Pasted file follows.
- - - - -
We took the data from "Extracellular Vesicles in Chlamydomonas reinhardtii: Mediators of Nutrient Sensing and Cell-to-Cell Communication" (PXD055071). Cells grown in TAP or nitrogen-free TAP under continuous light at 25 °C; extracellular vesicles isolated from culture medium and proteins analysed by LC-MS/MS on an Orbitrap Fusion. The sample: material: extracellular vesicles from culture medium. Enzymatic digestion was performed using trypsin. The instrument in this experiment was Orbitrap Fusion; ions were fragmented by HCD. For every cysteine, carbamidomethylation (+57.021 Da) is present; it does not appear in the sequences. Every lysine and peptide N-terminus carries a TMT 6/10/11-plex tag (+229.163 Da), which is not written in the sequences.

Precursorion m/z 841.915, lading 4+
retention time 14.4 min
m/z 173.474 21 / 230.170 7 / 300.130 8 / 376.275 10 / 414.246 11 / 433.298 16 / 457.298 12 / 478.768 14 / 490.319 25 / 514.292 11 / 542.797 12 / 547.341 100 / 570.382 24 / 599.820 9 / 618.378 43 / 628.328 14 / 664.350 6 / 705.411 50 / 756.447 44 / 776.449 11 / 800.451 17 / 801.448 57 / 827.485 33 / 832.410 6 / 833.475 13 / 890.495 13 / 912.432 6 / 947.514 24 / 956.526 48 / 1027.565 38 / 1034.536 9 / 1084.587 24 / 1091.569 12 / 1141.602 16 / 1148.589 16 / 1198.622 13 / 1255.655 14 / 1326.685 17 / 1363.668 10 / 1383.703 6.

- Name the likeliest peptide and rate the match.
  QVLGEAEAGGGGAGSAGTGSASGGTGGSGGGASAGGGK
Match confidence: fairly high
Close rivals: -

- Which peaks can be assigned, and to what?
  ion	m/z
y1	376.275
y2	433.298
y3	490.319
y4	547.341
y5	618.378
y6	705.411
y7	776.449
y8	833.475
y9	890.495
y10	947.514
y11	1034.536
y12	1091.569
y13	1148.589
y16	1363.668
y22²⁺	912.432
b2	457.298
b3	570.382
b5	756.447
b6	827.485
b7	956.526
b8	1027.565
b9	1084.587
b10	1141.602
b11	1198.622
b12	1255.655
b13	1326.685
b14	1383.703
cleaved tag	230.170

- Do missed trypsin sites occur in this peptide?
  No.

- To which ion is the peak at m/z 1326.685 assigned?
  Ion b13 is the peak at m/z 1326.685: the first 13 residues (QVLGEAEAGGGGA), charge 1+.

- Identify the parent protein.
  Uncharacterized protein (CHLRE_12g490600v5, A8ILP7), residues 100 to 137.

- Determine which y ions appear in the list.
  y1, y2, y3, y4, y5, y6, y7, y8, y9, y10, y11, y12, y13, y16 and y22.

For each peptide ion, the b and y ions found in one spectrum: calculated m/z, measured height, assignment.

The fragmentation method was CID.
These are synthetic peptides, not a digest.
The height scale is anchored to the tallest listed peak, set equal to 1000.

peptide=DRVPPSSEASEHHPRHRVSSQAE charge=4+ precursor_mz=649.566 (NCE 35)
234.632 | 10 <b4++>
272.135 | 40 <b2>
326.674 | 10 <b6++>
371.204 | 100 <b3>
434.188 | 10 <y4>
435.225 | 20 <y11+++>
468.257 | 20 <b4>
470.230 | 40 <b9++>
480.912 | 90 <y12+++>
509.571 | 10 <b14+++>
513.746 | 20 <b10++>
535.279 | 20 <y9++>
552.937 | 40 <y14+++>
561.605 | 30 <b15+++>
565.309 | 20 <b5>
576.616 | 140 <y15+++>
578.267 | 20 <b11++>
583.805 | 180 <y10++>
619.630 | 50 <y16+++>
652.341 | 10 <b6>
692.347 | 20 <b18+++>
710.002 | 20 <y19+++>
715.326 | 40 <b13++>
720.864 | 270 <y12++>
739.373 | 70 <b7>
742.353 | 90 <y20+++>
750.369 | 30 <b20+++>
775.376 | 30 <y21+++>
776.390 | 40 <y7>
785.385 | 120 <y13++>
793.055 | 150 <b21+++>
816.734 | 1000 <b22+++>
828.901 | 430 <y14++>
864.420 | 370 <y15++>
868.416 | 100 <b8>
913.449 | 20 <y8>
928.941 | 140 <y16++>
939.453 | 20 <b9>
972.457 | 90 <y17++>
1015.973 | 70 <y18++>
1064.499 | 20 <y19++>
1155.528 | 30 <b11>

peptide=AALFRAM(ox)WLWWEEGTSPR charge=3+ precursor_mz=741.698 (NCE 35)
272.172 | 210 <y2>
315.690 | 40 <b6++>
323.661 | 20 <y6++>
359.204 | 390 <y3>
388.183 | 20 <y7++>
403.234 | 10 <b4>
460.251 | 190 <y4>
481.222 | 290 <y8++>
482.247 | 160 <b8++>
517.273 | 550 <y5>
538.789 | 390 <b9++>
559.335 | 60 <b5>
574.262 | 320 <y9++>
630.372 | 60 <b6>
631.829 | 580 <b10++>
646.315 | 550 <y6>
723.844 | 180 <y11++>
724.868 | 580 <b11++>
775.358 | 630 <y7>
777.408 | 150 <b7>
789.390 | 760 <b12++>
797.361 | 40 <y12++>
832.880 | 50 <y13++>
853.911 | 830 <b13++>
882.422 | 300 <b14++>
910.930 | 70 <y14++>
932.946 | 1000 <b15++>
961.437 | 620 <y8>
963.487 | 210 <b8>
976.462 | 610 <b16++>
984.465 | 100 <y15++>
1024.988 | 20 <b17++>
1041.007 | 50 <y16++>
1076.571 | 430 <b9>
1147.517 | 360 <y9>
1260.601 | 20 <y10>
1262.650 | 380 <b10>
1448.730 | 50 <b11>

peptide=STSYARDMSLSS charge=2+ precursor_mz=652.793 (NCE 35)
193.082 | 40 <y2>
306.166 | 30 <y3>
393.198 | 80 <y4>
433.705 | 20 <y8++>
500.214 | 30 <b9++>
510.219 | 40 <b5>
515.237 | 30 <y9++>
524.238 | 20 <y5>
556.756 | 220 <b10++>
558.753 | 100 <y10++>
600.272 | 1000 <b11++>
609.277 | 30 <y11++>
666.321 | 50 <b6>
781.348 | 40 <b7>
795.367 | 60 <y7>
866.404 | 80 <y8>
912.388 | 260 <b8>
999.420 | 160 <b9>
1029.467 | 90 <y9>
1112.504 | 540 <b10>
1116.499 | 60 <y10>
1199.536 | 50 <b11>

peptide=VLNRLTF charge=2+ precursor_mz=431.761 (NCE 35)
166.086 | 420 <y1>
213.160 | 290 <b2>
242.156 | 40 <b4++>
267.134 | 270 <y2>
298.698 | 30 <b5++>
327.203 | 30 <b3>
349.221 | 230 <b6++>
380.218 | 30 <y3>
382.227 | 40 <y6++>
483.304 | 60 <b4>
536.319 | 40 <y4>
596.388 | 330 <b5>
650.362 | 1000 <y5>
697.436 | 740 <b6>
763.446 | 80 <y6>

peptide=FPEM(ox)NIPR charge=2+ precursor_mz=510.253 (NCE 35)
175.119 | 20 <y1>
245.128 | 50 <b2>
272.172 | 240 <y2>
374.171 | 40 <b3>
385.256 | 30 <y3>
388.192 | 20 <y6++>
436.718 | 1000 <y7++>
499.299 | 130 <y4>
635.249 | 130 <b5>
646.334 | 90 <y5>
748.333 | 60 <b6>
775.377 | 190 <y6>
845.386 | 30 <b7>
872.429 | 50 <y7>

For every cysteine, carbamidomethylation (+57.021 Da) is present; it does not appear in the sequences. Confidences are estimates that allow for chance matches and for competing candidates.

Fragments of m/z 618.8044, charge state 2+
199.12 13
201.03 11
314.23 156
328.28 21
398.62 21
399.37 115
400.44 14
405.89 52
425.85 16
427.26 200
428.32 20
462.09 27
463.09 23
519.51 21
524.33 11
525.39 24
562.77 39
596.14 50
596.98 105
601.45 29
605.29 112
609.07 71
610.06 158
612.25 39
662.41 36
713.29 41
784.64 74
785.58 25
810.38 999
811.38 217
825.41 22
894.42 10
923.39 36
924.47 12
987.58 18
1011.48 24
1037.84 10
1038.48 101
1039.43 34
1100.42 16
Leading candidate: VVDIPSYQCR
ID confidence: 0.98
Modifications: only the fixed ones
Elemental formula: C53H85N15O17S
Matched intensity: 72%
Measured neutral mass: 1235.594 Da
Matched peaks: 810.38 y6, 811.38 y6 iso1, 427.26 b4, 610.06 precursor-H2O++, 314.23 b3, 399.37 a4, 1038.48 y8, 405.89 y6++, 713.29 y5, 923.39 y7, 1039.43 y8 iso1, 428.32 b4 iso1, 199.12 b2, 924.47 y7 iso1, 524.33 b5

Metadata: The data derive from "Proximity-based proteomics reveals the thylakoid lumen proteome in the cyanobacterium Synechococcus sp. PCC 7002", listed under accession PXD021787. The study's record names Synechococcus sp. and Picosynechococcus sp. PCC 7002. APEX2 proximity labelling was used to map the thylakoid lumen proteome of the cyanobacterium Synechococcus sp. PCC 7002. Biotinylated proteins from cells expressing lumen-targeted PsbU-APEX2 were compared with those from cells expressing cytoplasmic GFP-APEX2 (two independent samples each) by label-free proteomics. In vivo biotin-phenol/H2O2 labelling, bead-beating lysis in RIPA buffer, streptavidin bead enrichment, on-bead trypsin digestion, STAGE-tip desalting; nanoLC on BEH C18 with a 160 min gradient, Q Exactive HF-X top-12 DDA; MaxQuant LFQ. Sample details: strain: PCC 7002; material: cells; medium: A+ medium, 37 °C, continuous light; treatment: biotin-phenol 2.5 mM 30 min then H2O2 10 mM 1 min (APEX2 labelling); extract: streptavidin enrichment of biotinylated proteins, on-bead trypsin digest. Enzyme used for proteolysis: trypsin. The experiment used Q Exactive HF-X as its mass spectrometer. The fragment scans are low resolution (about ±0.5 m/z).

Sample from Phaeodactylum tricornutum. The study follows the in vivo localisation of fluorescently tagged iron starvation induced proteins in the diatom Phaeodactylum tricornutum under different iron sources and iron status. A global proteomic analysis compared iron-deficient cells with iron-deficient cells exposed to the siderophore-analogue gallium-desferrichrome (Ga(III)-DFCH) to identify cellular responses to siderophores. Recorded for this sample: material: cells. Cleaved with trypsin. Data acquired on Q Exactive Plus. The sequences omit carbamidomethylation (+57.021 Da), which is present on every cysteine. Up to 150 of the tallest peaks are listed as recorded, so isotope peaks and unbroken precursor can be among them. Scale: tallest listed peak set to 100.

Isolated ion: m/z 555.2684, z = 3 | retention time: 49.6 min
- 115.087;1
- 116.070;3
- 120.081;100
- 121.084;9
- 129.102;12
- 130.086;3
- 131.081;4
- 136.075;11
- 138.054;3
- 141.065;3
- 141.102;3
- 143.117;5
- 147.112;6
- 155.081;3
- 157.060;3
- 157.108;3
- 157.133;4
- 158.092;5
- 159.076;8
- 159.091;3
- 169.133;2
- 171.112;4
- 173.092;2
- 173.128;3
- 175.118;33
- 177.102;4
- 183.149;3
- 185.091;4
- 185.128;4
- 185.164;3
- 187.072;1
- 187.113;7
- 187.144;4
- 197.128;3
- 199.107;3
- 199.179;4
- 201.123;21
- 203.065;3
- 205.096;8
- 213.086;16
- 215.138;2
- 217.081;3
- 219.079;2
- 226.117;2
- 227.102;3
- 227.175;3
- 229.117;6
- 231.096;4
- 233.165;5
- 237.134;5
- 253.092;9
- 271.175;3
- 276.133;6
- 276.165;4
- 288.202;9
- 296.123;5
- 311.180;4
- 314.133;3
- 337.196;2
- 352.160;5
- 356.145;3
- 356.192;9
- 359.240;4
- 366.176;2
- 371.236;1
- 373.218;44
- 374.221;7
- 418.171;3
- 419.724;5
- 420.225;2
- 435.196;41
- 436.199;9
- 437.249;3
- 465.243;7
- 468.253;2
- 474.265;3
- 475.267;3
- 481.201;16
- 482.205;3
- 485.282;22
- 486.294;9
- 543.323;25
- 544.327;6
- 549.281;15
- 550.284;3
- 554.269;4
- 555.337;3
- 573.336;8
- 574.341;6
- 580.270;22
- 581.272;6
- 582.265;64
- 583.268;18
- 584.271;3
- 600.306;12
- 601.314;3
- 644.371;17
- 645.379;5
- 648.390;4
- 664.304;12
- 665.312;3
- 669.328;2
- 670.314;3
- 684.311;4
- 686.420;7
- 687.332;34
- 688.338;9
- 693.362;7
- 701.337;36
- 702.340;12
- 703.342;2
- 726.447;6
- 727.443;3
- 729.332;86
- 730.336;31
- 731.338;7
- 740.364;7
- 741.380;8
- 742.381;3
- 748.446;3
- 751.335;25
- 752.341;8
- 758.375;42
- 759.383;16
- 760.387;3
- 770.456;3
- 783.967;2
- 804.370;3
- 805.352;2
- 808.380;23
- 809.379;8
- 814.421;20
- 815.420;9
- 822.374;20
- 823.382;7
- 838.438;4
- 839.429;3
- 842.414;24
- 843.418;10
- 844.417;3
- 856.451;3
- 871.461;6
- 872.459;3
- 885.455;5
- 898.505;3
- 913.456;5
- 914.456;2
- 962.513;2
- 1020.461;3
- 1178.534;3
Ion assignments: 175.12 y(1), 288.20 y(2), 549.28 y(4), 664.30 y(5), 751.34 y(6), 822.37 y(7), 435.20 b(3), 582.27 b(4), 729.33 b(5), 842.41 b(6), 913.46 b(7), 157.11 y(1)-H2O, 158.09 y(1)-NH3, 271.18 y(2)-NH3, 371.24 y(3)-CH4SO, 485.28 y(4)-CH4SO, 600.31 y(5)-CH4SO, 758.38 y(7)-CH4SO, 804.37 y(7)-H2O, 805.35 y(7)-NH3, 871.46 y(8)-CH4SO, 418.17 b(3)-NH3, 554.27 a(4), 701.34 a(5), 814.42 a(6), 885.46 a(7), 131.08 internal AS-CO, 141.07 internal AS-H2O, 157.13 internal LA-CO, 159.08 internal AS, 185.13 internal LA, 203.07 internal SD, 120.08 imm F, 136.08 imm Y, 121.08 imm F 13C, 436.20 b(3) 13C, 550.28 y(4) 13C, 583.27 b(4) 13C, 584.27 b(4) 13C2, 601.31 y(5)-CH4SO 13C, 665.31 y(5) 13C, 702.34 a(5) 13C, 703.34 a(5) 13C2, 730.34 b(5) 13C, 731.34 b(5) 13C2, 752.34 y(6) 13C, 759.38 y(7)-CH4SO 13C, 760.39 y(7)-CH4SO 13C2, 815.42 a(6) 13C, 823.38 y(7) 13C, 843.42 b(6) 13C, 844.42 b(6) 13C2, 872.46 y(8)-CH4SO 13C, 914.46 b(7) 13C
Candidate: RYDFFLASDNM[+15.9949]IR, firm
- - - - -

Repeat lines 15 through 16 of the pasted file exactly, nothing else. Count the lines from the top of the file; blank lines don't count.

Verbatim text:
y5	618.378
y6	705.411